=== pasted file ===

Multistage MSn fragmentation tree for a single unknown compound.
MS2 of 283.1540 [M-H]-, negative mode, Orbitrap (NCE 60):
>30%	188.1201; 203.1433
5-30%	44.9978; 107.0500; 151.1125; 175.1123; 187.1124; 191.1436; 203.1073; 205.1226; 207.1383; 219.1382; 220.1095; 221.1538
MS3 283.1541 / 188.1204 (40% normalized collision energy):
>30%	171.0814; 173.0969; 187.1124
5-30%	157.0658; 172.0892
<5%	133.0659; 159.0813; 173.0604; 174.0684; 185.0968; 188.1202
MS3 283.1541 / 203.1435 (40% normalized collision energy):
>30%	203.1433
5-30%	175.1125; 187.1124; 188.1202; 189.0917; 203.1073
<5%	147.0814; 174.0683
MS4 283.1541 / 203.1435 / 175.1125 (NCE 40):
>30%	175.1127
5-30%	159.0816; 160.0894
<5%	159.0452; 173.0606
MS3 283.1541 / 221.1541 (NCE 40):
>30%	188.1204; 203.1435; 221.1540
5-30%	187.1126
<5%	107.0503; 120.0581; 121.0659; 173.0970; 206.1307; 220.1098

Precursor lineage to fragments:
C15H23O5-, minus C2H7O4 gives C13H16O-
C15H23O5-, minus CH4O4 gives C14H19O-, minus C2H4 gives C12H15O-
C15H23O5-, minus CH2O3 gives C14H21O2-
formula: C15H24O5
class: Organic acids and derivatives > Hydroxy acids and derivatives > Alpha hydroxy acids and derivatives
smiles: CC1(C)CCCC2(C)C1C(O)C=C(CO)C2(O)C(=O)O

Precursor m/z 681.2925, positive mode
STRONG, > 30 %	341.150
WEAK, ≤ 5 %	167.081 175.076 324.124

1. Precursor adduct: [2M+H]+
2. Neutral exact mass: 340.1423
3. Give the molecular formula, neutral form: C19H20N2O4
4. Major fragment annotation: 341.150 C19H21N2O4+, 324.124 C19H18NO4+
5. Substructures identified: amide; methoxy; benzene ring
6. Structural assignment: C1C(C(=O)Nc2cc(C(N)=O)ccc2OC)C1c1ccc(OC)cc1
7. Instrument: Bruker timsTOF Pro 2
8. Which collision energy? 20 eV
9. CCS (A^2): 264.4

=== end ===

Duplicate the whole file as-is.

Multistage MSn fragmentation tree for a single unknown compound.
MS2 of 283.1540 [M-H]-, negative mode, Orbitrap (NCE 60):
>30%	188.1201; 203.1433
5-30%	44.9978; 107.0500; 151.1125; 175.1123; 187.1124; 191.1436; 203.1073; 205.1226; 207.1383; 219.1382; 220.1095; 221.1538
MS3 283.1541 / 188.1204 (40% normalized collision energy):
>30%	171.0814; 173.0969; 187.1124
5-30%	157.0658; 172.0892
<5%	133.0659; 159.0813; 173.0604; 174.0684; 185.0968; 188.1202
MS3 283.1541 / 203.1435 (40% normalized collision energy):
>30%	203.1433
5-30%	175.1125; 187.1124; 188.1202; 189.0917; 203.1073
<5%	147.0814; 174.0683
MS4 283.1541 / 203.1435 / 175.1125 (NCE 40):
>30%	175.1127
5-30%	159.0816; 160.0894
<5%	159.0452; 173.0606
MS3 283.1541 / 221.1541 (NCE 40):
>30%	188.1204; 203.1435; 221.1540
5-30%	187.1126
<5%	107.0503; 120.0581; 121.0659; 173.0970; 206.1307; 220.1098

Precursor lineage to fragments:
C15H23O5-, minus C2H7O4 gives C13H16O-
C15H23O5-, minus CH4O4 gives C14H19O-, minus C2H4 gives C12H15O-
C15H23O5-, minus CH2O3 gives C14H21O2-
formula: C15H24O5
class: Organic acids and derivatives > Hydroxy acids and derivatives > Alpha hydroxy acids and derivatives
smiles: CC1(C)CCCC2(C)C1C(O)C=C(CO)C2(O)C(=O)O

Precursor m/z 681.2925, positive mode
STRONG, > 30 %	341.150
WEAK, ≤ 5 %	167.081 175.076 324.124

1. Precursor adduct: [2M+H]+
2. Neutral exact mass: 340.1423
3. Give the molecular formula, neutral form: C19H20N2O4
4. Major fragment annotation: 341.150 C19H21N2O4+, 324.124 C19H18NO4+
5. Substructures identified: amide; methoxy; benzene ring
6. Structural assignment: C1C(C(=O)Nc2cc(C(N)=O)ccc2OC)C1c1ccc(OC)cc1
7. Instrument: Bruker timsTOF Pro 2
8. Which collision energy? 20 eV
9. CCS (A^2): 264.4